Owners Urged to Check Horses' WNV Vaccine Status

Owners Urged to Check Horses' WNV Vaccine Status

California State Veterinarian Annette Jones, DVM, sais that "vaccination will provide optimal protection against the disease."

Photo: Anne M. Eberhardt/The Horse

As the weather warms up and mosquitoes become more prevalent, California animal health authorities are urging horse owners to consult their veterinarian to ensure their horses' vaccination status is current for maximum protection against West Nile virus (WNV).

Even though the disease peaked in California a number of years ago, it remains a risk. In 2012, WNV infection was confirmed in 22 California horses, eight of which died or were euthanized. The number of detections was the highest since 2008. In addition, WNV infection was confirmed in 479 people in California, also a significant spike over recent years.

“Outbreaks of West Nile virus are still a risk for horses,” said California State Veterinarian Annette Jones, DVM. “Horse owners should contact their veterinarians as soon as possible to make sure their animals’ vaccination status is current. Vaccination will provide optimal protection against the disease.”

Signs of West Nile virus include stumbling, staggering, wobbling, weakness, muscle twitching, and inability to stand. Horses contract the disease from carrier mosquitoes and are not contagious to other horses or people. Over the past 10 years, approximately 40% of horses infected with WNV died or were euthanized.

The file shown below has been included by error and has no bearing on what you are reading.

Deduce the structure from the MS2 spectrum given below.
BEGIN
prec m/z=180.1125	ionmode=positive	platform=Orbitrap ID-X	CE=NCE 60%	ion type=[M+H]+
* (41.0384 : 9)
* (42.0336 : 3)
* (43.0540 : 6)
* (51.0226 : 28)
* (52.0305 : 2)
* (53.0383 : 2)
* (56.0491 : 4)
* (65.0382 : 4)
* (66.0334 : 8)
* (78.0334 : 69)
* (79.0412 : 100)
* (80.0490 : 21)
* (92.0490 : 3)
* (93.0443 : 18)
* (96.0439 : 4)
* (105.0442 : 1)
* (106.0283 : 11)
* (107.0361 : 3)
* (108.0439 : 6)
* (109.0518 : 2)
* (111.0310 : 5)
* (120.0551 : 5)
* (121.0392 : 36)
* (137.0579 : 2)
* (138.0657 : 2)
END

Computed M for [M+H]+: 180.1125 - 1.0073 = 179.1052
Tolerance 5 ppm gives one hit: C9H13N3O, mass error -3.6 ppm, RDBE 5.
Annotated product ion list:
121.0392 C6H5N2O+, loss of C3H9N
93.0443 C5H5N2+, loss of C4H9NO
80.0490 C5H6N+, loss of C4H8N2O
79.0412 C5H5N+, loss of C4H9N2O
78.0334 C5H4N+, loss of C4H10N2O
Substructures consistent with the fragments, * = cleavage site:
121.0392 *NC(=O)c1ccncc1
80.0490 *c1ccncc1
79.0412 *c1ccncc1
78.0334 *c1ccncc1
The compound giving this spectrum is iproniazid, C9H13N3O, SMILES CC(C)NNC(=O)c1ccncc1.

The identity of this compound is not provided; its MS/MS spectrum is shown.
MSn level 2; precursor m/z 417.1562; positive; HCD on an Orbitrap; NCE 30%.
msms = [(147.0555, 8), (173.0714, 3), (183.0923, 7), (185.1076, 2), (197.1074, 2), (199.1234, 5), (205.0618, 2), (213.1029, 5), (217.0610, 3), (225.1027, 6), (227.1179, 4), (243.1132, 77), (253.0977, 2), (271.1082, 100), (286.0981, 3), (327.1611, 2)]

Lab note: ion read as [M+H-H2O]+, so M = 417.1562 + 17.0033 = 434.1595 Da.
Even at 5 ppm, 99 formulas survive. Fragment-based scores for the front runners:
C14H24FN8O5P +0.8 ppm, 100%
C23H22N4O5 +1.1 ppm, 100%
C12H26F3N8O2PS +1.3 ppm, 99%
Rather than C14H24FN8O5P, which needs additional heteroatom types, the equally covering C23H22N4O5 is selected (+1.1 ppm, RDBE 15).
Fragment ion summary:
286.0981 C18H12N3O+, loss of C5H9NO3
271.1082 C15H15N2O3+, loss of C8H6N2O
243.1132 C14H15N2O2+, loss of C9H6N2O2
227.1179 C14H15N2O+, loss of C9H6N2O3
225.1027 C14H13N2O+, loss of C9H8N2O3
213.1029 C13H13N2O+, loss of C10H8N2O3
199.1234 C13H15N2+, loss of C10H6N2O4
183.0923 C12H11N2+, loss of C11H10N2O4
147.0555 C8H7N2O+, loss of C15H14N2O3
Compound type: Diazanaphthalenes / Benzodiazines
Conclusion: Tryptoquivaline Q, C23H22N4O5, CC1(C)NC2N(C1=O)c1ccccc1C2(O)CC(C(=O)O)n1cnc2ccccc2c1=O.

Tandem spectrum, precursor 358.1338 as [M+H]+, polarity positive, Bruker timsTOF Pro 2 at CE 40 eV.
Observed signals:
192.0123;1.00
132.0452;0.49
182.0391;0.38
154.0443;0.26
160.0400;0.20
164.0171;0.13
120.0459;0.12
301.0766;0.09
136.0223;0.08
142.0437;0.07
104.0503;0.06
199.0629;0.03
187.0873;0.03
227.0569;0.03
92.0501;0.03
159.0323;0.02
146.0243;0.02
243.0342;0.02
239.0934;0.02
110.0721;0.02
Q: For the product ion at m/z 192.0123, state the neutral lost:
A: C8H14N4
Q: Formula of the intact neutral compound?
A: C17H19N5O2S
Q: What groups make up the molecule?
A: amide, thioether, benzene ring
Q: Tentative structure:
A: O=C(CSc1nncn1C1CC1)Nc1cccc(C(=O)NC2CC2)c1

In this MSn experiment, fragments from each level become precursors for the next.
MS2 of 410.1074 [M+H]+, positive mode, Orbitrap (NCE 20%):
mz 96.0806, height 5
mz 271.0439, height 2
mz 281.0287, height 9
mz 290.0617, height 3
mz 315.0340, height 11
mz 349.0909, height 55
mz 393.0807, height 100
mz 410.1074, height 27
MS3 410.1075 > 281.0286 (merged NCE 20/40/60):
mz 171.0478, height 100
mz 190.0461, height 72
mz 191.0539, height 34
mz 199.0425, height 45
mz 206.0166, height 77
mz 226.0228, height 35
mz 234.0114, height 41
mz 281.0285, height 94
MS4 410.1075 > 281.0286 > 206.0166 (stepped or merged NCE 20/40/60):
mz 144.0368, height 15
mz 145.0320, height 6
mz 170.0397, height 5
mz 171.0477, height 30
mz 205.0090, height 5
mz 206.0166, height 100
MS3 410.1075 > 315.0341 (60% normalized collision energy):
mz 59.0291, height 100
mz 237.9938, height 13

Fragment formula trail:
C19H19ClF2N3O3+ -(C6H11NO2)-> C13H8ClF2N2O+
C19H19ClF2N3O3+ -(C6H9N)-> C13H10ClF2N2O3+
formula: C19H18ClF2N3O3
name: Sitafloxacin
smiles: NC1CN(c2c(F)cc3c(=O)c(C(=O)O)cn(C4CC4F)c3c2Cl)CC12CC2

Ways to minimize the threat of WNV in horses is to control mosquito populations and prevent exposure to them:

  • Reduce or eliminate sources of stagnant or standing water that can serve as a breeding ground for mosquitoes, including old tires, buckets, wading pools, and other containers;
  • Stall horses during peak mosquito periods (i.e., dawn and dusk);
  • Use equine-approved mosquito repellants and/or protective horse gear such as fly sheets, masks, and leg wraps; and
  • Place fans inside barns and stalls to maintain air movement, as mosquitoes cannot fly well in wind.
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